This post might make you fired up.
This post might make you mad at me and mad at your favorite store.
This post might ruin your life.
Over the past year and a half, I've revolutionized my shopping by utilizing my purchasing power at second-hand stores, Insta-sales (Instagram shops that support various ministries and adoptions by selling lightly used clothing), and a number of online retailers that abide by fair trade principles.
Need ideas? Check out my Pinterest board for fair trade ideas for women, men, children and the home.
The other thing I've done is AVOID shopping at certain retailers because of their labor practices. Where I spend my money communicates my values to the marketplace. I cast a vote for worker's rights with every dollar I spend.
Here's where I might make you really mad. But it's ok. I've been known to ruin my friend's lives (in regards to their shopping habits) and I'm ok with it. After all, you know what they say: #sorrynotsorry
Forever 21 is one of the worst places you can shop.
On a grading scale from A (the best) to F (the worst), they consistently received a "D" grade on:
- worker rights
- use of excessive overtime
- they don't guarantee their workers a living wage, or even a local minimum wage (which is rarely enough to actually live on)
- they have not taken steps toward responsible purchasing, even though they have a code against child labor and forced labor.
I wish I was making this up, but I'm not.
The Huffington Post, in their sweatshop investigation, explores "how the leggings you just bought [from Forever 21] may have more problems than just an excess of sequins."
The US Department of Labor revealed evidence of significant labor violations:
"Since 2008, our investigators have identified dozens of manufacturers producing goods for Forever 21 under sweatshop-like conditions," said Ruben Rosalez, regional administrator for the division in the West. "When companies like Forever 21 refuse to comply with subpoenas, they demonstrate a clear disregard for the law, and the Labor Department will use all enforcement tools available to recover workers' wages and hold employers accountable." (read more)If you need even more convincing, here are some additional articles:
- "Forever 21's Fast (and Loose) Fashion Empire" by Business Week Magazine from January 20, 2011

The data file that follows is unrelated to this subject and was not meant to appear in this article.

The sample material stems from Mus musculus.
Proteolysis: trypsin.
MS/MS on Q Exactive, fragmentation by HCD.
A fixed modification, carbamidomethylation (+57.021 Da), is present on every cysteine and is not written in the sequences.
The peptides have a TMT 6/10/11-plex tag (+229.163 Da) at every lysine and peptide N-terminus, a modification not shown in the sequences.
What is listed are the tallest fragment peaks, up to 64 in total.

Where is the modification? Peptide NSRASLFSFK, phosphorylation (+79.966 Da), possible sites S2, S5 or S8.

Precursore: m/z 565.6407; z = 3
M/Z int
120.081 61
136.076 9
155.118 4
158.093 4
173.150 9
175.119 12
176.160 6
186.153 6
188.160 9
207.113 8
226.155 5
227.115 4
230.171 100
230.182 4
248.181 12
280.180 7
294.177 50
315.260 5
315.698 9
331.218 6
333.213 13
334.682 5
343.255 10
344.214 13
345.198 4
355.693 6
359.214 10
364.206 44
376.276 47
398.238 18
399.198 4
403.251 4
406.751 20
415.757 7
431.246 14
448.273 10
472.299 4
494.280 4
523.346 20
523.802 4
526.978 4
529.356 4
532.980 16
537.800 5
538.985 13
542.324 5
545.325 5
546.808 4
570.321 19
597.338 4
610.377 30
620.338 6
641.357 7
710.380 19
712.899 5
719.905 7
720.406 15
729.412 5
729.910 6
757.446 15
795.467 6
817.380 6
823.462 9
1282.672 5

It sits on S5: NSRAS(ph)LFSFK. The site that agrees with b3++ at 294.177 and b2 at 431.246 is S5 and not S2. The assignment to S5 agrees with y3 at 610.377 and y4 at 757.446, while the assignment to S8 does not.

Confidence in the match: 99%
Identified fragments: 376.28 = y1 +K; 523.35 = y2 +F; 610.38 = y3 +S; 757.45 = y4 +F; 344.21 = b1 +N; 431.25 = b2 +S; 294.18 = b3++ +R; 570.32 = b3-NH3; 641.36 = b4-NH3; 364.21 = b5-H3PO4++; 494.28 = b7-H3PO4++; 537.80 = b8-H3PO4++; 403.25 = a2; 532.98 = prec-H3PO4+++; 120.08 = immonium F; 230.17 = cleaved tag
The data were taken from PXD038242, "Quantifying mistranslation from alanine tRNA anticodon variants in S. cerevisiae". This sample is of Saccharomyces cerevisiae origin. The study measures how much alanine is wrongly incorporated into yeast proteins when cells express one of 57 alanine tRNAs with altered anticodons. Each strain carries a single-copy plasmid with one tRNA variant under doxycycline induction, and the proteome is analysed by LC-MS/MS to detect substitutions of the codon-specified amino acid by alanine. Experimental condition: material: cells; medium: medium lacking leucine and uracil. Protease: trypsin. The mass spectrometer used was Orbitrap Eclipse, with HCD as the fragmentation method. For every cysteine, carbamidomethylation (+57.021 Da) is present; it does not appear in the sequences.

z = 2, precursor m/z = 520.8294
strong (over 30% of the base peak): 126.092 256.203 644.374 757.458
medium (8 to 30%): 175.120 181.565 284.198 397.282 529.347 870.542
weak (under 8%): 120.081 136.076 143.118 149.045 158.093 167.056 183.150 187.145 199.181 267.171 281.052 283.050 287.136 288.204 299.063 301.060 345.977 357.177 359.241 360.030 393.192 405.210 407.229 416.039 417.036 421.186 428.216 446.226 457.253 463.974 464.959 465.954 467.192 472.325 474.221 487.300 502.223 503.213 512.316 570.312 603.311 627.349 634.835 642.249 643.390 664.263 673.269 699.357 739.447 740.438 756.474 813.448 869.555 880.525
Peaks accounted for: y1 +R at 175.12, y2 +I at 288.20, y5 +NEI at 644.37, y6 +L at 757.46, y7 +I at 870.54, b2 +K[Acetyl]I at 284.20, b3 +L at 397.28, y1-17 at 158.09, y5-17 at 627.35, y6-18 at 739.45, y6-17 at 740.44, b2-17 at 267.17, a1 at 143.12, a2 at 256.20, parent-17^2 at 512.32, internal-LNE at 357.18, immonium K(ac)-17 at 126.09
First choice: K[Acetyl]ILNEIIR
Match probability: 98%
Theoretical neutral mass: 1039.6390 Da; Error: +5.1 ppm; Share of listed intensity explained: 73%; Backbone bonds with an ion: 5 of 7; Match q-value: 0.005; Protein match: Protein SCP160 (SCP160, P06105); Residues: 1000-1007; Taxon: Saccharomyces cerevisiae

- "Forever 21 Fueling Modern Day Slavery" by Ecouterre from November 23, 2012
- "Forever 21 Fortune" by Forbes Magazine from April 29, 2009
One of the most unfortunate things about Forever 21 is that they print John 3:16 on the bottom of all their shopping bags without any regard to God's love for the world. Last time I checked, the "world" refers to ALL people, from every tribe, nation and tongue, from every economic status, with every job title.
The "world" means those living and working in desperate, horrific conditions like Forever 21's cotton growers, cotton pickers, fabric dyers and garment sewers... those exploited by the company's cheap and fast fashion.
Until they make drastic changes to how they source their products and treat their workers, I will not set foot in their store. (I recently had a nightmare where I was stuck inside of one. Yikes.)
Yes, Noonday Collection is more expensive than Forever 21. Things have to cost more to ensure dignity and sustainability among our artisans. Consider the real expense when you find a bargain.
Everything at Noonday Collection is handmade. NO factories are involved in producing any of our products. All our workers are ensured a living wage. (Often times this is higher than minimum wage.) And everything is made with love by people working their way out of poverty. Entire communities and families are being transformed. Nearly 9,000 family members are impacted.
Dominique at the Let's Be Fair blog compares popular retailers like Anthropology and Urban Outfitters with their fair trade counterparts. I love this concept so much that I did my own comparison with some of Forever 21's products.
Because human lives are worth the price difference. Click the links below to see for yourself.
Curious how your favorite retailer measures up?
Look them up on Not For Sale's "Free to Work" website. Their article, Apparel Industry Trends: From Farm to Factory, "ranks 300 apparel brands on their efforts to address child and forced labor in their supply chains. It provides a picture of the practices of industry leaders, and calls out brands that fuel modern slavery through their negligence."
And now for today's GIVEAWAY... a $50 gift card for you to spend on the Noonday item of your choice!
Enter yesterday's giveaway from Tesney, a hero in the adoption world and the fiercest adoptive mama I know, and hop over to Mandy's inspiring post and giveaway tomorrow!
a Rafflecopter giveaway